Plant Highlight: Agave montana
There are a few species of Agave, all from mountainous areas in northern Mexico, which share an unusual character: their flower stalks emerge in the fall and grow part-way up, then pause to wait out the winter, with large fleshy overlapping bracts covering the tip. The following spring, these plants resume growth after the weather has warmed up, pushing out floral branches with clusters of flowers at their ends. One such species is Agave montana, found in the Mexican states of Nuevo Leon, Tamaulipas and Queretaro.
Agave montana is closely related to Agave gentryi, which is much more widespread and grows at a slightly lower elevation. Though the flowers of the two species look similar, A. gentryi has larger rosettes with longer leaves, and it often makes offsets at the base. In contrast, the rosettes of Agave montana are much more compact, and the plants always remain single.
A mature plant of Agave montana is a solitary rosette about 4 to 5 ft. in diameter (1.2 – 1.5m), with a height of about 3 to 4 feet (.9 – 1.2 m). The green leaves are broad but short, with sharp teeth along the margins and a stout spine at the tip. They have striking bud-printing (this refers to the embossed impression on the leaf surface made by the adjacent leaves as they develop in the cone at the growing tip), and in some plants the impressions are outlined in frosted blue, which produces a wonderful effect.
The floral branches and buds of Agave montana are a dark purplish-red color, but when the flowers open they show off their yellow interiors and stamens and pistils. In some cases, the whole flower turns yellow at maturity. The contrast between the dark red and vivid yellow is quite striking. On some plants, the floral branches are very short, and the flowers are half-hidden behind the large bracts cradling them, but on other plants the branches are longer and extend well beyond the bracts. Though many plants do not change color when they flower, a few turn fiery red.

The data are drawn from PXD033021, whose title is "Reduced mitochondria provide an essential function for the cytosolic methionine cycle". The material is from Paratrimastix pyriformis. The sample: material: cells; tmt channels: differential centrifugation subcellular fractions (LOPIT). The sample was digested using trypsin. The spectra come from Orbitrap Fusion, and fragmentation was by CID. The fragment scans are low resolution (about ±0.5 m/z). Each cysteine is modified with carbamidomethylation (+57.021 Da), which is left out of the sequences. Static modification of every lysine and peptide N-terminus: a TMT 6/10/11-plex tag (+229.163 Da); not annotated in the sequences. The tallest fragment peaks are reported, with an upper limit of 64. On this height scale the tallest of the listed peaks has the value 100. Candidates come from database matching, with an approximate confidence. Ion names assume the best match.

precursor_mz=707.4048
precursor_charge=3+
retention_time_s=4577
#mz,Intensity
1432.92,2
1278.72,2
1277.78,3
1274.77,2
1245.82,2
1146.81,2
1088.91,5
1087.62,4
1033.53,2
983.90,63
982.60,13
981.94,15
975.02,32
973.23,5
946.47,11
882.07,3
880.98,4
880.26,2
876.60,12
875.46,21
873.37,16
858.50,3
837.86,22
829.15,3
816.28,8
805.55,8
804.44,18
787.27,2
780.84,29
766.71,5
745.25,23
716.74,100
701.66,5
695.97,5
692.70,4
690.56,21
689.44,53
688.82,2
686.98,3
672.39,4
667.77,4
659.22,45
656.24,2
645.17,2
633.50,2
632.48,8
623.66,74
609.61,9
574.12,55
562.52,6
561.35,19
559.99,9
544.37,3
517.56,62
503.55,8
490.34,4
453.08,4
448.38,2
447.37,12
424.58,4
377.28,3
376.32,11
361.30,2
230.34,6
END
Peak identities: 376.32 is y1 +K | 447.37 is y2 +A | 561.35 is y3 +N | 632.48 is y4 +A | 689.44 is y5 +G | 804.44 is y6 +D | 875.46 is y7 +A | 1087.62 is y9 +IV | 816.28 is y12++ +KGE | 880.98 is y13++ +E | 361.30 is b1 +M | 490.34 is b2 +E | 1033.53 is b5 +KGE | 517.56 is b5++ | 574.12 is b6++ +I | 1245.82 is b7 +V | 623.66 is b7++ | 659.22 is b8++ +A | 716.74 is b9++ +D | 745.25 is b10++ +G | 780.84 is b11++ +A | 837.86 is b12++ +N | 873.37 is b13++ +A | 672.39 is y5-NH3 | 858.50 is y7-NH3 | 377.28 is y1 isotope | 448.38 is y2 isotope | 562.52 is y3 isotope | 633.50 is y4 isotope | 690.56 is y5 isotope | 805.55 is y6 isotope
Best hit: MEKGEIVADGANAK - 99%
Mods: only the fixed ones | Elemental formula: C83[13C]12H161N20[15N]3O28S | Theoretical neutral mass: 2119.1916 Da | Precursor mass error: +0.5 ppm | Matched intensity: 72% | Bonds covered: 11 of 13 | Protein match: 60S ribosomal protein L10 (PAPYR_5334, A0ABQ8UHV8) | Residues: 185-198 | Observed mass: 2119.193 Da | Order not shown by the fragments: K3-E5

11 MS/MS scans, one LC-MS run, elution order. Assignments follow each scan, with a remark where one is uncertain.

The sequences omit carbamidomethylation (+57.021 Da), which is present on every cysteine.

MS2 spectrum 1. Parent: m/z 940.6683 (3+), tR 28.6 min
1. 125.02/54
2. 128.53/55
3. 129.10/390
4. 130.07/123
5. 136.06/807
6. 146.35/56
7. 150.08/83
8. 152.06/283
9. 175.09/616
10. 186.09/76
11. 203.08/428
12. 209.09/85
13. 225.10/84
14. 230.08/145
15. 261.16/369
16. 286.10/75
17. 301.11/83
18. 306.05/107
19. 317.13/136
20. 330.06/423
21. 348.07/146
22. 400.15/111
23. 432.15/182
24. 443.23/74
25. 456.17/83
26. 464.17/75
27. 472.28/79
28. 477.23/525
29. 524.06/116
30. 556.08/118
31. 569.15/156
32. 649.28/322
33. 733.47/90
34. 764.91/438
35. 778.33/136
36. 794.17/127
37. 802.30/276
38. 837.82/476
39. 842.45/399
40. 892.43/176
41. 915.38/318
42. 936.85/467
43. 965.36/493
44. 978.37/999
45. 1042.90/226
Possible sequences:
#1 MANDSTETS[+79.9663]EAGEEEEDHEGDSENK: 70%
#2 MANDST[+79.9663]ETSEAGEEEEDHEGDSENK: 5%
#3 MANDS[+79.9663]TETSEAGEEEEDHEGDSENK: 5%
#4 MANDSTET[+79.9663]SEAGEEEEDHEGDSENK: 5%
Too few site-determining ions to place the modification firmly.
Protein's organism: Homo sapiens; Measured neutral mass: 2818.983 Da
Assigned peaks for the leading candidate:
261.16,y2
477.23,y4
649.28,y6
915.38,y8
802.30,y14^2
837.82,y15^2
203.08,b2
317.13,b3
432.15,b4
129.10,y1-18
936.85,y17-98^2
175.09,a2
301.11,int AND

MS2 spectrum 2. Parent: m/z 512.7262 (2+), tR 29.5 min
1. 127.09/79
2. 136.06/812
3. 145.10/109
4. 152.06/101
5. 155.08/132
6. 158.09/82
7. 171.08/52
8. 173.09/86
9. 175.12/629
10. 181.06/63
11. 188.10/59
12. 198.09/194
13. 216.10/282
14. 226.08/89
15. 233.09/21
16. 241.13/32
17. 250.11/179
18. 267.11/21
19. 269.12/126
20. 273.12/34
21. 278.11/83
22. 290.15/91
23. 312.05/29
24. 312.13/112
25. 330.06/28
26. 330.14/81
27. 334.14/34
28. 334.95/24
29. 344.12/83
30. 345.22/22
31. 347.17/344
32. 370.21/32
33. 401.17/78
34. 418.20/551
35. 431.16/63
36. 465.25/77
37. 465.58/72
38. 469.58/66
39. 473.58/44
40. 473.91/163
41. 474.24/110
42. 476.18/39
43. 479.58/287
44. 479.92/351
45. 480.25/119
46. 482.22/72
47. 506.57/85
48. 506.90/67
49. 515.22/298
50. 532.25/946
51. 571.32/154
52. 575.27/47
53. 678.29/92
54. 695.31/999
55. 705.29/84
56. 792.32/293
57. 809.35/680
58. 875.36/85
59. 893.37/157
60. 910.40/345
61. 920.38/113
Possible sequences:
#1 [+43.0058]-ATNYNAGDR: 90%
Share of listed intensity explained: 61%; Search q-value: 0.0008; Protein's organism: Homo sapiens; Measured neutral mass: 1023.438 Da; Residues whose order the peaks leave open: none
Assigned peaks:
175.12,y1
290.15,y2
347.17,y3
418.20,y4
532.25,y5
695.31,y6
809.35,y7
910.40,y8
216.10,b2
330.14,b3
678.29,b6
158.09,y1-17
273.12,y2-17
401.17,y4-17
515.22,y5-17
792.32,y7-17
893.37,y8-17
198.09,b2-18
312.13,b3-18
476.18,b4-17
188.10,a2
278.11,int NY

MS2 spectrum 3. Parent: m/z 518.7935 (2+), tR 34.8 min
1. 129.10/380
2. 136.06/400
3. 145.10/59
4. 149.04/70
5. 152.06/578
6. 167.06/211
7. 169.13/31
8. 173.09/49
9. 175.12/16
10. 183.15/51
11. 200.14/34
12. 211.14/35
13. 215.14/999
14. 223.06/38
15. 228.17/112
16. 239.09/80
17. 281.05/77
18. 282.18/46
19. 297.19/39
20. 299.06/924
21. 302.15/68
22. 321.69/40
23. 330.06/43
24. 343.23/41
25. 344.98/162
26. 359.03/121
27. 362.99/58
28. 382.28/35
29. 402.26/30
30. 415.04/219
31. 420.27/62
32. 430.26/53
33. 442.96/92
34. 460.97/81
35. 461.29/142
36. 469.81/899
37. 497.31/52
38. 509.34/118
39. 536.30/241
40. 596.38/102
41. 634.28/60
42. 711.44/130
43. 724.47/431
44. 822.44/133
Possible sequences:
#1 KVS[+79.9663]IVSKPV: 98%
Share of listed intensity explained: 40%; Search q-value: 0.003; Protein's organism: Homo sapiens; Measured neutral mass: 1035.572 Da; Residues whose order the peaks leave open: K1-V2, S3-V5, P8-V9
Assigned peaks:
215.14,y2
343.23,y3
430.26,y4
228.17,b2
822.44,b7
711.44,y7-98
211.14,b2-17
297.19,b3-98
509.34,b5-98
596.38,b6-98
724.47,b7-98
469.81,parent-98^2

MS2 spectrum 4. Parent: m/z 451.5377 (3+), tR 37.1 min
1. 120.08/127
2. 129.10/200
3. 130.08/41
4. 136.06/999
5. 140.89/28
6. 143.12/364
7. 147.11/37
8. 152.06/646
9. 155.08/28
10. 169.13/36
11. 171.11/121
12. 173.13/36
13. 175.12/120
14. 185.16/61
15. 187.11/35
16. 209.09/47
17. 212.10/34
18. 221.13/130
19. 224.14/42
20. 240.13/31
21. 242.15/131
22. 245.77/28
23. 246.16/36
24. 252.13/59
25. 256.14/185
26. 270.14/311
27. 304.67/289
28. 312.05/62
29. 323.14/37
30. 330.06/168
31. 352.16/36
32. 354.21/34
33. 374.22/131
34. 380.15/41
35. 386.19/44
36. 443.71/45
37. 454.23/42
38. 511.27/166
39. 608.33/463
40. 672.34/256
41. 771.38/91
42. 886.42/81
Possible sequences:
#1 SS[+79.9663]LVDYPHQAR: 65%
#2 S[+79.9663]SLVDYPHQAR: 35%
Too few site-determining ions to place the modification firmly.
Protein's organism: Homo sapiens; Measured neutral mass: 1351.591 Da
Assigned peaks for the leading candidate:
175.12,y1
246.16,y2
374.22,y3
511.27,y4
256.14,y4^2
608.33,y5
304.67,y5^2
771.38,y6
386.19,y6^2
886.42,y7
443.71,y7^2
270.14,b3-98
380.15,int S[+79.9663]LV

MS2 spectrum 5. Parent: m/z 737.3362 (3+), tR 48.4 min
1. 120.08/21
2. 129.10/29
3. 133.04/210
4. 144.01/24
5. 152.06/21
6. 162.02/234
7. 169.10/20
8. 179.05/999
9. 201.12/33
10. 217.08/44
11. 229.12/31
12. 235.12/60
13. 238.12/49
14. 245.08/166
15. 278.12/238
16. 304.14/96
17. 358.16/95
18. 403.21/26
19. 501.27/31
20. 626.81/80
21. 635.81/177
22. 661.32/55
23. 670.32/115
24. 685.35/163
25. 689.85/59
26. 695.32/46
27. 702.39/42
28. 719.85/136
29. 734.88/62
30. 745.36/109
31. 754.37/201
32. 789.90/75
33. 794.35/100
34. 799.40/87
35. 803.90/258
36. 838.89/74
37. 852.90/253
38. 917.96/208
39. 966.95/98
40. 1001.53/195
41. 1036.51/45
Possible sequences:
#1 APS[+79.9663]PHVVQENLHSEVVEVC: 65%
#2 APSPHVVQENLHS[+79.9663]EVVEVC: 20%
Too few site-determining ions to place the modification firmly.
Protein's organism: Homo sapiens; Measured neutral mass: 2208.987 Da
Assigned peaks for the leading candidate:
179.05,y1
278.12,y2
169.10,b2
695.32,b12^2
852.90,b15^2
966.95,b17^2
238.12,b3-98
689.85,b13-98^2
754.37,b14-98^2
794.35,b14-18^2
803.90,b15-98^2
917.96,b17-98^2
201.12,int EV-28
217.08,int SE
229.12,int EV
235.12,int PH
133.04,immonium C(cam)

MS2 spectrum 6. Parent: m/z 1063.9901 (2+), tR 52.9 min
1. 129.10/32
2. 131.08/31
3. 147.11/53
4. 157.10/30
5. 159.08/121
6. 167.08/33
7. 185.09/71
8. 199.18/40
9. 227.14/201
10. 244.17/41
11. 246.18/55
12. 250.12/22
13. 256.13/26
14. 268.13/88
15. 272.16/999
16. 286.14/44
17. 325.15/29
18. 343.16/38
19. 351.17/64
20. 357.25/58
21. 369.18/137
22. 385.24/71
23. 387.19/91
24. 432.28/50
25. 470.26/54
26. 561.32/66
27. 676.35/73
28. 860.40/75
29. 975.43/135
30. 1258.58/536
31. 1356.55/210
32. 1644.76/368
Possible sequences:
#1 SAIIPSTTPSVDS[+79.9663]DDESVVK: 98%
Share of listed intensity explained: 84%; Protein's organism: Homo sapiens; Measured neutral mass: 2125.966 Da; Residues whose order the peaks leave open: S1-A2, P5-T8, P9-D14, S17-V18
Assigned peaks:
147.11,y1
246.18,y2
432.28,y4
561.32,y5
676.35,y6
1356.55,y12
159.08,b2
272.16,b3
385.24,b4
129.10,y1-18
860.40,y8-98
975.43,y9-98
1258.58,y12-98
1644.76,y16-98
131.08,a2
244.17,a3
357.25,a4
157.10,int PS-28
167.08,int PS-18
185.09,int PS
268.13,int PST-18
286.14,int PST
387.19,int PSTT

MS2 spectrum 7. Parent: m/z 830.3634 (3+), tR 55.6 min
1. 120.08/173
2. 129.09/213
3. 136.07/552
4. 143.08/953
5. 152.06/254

The seed pods of A. montana are brown and shaped like little blimps, and at maturity they split open, allowing the disc-like black seeds to spill out.
Our flowering plant at the Ruth Bancroft Garden is unusual in a couple of respects. First, it did not follow the usual script in the timing of its flowering. It started sending up a stalk in the fall of 2016, pausing before winter as it should, but then it never resumed growth in 2017, sitting out the whole year with a curious-looking 6-foot club emerging from the rosette. Finally, in April 2018 it decided it had waited long enough, and its progress toward flowering resumed. The first flower opened on May 18th. The other unusual thing about our plant is its small size, with a diameter of only 34 inches (.87 m) and a flower stalk which tops out at 9½ feet (2.9 m). A more typical plant would have a stalk with a height of 11½ to 15 feet (3.5 – 4.5 m).